Long-nosed Leopard Lizard (Gambelia wislizenii)
Long-nosed Leopard Lizard Overview
The Long-nosed Leopard Lizard is a large lizard found in North America that can be found basking in the sunlight during the day. These lizards are considered to be diurnal which means most, if not all, of their activity, occurs when the sun is out. This includes hunting, mating, or just relaxing while waiting for something to cross its path.
When something does cross the path of the lizard that is considered dangerous, it will run to the nearest bush and press or flatten its body into the ground until the perceived threat is gone. Like all lizards, the Long-nosed Leopard Lizard has the ability to detach its tail if the situation calls for it allowing the lizard a chance to flee to safety while the tail flops around distracting the predator. If you happen to see these lizards running away from something, you will notice that can sprint on its hind legs at great speeds.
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- Kingdom: Animalia
- Phylum: Chordata
- Class: Reptilia
- Order: Squamata
- Suborder: Iguania
- Family: Crotaphytidae
- Genus: Gambelia
- Species: G. wislizenii
Related Article >> Reptiles
Size and Body Description
The Long-nosed Leopard Lizard is a large-headed, long-tailed, fast-moving lizard with spots that appear all over its body until you get closer to the end of the tail where they eventually turn into bands. These spots are dark or brown in color but can vary depending on which color it is at any given moment.
Long-nosed Leopard Lizards have the ability to be either dark or light when they want which can turn the spots, or most of the rest of them, into a different shade than normal. When they are juveniles, these lizards can have bright red spots on their body as well as some yellow spots on their legs.
As for their base body color, Long-nosed Leopard Lizards can be gray, brown, cream, or yellowish tan depending on which color phase they are in. When in the darker phase, spots become a little harder to see and stripping can be easier to see as they tend to stick out in contrast to dark skin. During mating season, female lizards will develop reddish-orange spots while males will develop a pink chest and throat.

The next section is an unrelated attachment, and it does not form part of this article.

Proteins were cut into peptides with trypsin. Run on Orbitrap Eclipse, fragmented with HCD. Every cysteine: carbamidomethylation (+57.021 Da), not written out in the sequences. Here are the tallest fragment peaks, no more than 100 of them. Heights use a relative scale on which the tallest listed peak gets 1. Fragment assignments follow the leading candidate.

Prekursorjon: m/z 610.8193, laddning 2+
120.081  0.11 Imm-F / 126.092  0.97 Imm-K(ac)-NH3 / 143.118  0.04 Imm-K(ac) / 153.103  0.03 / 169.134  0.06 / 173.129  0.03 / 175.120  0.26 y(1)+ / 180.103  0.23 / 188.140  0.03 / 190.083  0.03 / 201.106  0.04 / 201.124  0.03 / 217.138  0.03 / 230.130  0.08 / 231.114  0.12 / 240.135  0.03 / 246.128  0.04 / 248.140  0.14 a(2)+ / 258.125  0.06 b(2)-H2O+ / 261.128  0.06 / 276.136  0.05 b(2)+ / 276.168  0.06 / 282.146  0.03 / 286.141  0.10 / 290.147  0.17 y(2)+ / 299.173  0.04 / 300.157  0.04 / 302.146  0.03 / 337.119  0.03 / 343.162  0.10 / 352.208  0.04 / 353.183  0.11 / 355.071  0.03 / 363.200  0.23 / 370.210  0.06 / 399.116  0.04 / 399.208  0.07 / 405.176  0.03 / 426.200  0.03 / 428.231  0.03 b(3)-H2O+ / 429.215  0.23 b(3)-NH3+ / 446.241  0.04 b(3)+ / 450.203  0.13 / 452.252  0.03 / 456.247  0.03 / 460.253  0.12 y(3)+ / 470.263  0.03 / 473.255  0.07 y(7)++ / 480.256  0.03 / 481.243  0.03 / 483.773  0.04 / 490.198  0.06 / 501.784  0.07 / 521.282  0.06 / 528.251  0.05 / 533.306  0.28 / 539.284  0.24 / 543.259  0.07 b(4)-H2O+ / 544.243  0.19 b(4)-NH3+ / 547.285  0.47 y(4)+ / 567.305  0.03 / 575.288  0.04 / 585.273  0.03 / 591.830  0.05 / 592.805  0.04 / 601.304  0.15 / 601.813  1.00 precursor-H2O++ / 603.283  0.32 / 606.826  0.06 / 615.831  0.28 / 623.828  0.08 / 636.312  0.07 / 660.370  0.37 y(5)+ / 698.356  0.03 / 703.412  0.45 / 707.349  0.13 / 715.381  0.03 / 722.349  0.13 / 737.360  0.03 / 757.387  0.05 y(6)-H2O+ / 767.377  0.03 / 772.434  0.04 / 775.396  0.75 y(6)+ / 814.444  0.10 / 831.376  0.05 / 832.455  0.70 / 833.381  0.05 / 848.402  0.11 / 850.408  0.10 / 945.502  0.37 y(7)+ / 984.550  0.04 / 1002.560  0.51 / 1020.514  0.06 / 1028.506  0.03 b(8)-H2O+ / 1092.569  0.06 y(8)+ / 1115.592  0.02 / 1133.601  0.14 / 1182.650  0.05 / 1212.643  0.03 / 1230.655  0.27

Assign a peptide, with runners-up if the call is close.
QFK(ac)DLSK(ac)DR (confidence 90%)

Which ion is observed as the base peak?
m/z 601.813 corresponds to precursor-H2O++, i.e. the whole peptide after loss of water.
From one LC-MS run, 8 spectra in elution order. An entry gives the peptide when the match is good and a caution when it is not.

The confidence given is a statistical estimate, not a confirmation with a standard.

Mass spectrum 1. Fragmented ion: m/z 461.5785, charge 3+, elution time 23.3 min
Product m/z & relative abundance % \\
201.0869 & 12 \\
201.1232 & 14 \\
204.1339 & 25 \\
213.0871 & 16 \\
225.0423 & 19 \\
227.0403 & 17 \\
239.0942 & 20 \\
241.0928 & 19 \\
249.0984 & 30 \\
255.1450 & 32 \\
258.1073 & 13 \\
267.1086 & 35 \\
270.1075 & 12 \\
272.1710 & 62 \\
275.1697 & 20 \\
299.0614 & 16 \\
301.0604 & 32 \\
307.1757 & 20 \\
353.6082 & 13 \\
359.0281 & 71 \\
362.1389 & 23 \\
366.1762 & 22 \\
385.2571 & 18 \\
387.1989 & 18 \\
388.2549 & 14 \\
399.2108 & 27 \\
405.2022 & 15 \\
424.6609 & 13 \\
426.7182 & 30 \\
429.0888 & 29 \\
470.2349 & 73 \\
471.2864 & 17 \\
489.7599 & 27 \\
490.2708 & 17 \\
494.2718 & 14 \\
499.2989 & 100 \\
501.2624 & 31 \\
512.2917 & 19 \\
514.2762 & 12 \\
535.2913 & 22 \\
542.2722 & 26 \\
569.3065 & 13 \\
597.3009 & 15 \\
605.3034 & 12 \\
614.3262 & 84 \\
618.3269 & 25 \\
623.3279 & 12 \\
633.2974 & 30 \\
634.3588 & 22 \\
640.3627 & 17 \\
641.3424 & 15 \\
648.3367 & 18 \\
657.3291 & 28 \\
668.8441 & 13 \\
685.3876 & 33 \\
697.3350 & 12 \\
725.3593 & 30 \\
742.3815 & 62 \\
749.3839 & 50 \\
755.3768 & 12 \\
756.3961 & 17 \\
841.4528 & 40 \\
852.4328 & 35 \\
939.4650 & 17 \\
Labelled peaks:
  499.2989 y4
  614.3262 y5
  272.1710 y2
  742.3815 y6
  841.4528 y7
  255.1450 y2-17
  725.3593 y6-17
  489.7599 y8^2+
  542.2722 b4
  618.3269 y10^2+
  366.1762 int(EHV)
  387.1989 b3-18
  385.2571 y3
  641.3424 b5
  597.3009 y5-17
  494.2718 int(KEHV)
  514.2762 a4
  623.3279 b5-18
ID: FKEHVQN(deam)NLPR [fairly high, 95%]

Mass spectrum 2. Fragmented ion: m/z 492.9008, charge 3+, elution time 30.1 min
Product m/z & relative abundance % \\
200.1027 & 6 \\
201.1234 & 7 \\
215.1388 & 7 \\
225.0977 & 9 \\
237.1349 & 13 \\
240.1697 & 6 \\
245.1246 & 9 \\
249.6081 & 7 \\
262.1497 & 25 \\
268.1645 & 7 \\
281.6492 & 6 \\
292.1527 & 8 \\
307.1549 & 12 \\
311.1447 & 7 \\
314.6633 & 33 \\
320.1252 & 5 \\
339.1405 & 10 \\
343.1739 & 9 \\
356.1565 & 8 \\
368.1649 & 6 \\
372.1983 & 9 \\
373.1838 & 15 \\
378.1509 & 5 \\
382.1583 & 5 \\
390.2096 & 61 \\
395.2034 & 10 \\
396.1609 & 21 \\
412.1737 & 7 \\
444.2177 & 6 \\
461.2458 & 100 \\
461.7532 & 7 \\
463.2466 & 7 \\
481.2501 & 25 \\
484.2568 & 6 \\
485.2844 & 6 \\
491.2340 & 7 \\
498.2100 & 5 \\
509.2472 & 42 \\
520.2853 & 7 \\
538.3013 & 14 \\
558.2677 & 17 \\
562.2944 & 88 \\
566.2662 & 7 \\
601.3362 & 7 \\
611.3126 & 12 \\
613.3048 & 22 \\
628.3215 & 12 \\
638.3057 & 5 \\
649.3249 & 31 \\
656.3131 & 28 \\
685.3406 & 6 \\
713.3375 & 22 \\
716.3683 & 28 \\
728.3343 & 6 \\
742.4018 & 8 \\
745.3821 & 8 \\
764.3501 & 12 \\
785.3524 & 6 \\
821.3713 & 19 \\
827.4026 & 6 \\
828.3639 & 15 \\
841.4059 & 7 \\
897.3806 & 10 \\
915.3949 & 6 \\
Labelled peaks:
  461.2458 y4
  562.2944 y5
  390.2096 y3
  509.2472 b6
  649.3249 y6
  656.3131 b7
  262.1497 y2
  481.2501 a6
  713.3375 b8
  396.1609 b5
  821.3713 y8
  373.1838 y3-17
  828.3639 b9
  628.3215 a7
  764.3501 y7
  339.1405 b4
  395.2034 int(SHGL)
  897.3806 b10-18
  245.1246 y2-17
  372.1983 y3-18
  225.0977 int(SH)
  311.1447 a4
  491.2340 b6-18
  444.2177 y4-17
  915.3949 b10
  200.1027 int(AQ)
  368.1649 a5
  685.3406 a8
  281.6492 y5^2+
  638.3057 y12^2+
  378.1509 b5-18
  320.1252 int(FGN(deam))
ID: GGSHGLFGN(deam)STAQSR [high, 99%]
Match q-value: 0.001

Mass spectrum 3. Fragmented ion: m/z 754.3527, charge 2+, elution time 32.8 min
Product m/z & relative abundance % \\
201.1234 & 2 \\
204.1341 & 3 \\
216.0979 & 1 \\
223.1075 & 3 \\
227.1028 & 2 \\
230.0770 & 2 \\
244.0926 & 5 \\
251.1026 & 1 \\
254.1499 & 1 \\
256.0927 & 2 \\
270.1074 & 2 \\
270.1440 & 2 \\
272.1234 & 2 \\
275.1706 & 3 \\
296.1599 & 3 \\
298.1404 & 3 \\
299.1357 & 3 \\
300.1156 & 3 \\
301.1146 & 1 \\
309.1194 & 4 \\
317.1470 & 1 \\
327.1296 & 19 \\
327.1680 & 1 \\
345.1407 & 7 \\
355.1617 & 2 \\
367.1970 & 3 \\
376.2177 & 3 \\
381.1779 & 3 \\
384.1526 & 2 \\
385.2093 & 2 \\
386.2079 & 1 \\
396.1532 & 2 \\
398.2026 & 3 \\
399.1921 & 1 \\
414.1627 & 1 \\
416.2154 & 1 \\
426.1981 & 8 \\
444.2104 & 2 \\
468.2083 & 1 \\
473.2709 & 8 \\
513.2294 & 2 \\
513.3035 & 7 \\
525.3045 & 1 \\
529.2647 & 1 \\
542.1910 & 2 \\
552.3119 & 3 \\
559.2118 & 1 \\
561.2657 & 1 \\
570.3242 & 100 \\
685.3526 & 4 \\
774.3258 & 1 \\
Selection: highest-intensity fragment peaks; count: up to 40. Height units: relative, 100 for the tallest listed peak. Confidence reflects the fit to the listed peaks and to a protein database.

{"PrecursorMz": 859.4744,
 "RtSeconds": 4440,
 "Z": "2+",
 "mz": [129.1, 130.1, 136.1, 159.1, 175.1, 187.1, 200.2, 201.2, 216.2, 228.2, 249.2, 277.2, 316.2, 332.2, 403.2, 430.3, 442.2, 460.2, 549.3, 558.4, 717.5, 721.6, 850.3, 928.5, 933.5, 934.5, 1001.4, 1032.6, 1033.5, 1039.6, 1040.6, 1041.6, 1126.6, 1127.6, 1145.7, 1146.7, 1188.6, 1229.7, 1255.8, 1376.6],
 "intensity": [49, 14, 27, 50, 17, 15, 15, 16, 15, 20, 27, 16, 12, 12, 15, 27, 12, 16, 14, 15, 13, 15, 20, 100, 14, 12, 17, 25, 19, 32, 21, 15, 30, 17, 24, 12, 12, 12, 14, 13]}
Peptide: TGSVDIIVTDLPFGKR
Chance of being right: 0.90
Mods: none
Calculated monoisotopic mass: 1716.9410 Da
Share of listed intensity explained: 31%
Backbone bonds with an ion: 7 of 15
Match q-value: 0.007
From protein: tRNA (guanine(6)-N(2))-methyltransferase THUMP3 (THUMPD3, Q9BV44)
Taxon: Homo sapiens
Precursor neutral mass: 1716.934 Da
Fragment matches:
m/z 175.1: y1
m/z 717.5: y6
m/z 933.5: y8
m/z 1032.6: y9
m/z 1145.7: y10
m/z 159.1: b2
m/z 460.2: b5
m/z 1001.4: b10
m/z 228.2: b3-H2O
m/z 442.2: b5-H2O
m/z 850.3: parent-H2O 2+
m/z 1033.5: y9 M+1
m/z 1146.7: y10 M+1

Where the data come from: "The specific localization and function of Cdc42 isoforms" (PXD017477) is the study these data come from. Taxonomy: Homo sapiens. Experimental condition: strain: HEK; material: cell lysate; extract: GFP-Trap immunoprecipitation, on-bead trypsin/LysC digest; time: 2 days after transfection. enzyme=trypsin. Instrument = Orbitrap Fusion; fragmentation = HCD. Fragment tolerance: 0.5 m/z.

These lizards have somewhat blunt noses even though they are called long-nosed lizards. Compared to other lizards, their nose is decently short but the Long-nosed Leopard Lizard has a cousin in California called the Blunt-nose Leopard Lizard which has an even shorter or more blunt nose. The reason it’s called a long nose is to help set them apart from the blunt nose. While they may have a smaller nose, these lizards have a tail length that is almost twice their body length.
Long-nosed Leopard Lizard can reach around 3.75 to 5.75 inches in body length. Including their tail, these lizards can grow up to 13 to 15 inches.
Long-nosed Leopard Lizard will eat a wide range of bugs which include caterpillars, bees, spiders, grasshoppers, and crickets. It has also been seen eating small rodents and mice, snakes, and other lizards, sometimes as big as it is. If live prey isn’t an option, Long-nosed Leopard Lizards will eat berries, leaves, or flowers.
Long-nosed Leopard Lizards’ mating season lasts from May to June with eggs being laid sometime between June and July. Once the eggs are laid, it will take around a month to a month and a half for them to hatch which means you can find baby lizards running about in July or August.
Female lizards will lay around 3 to 6 eggs at a time depending on where they live.
Being a western-dwelling species, Long-nosed Leopard Lizards can be found in Oregon, California, Idaho, Nevada, Arizona, Utah, Colorado, New Mexico, and Texas, as well as parts of northern Mexico and the Baja Peninsula.
How Long do Long-nosed Leopard Lizards Live
Long-nosed Leopard Lizard live to be around 5 to 7 years old in the wild
As of writing this, the Long-nosed Leopard Lizard is not federally protected as its population is considered to be stable.
- Wikipedia – Long-nosed Leopard Lizard
- NDOW – Long-nosed Leopard Lizard
- National Parks Service – Long-nosed Leopard Lizard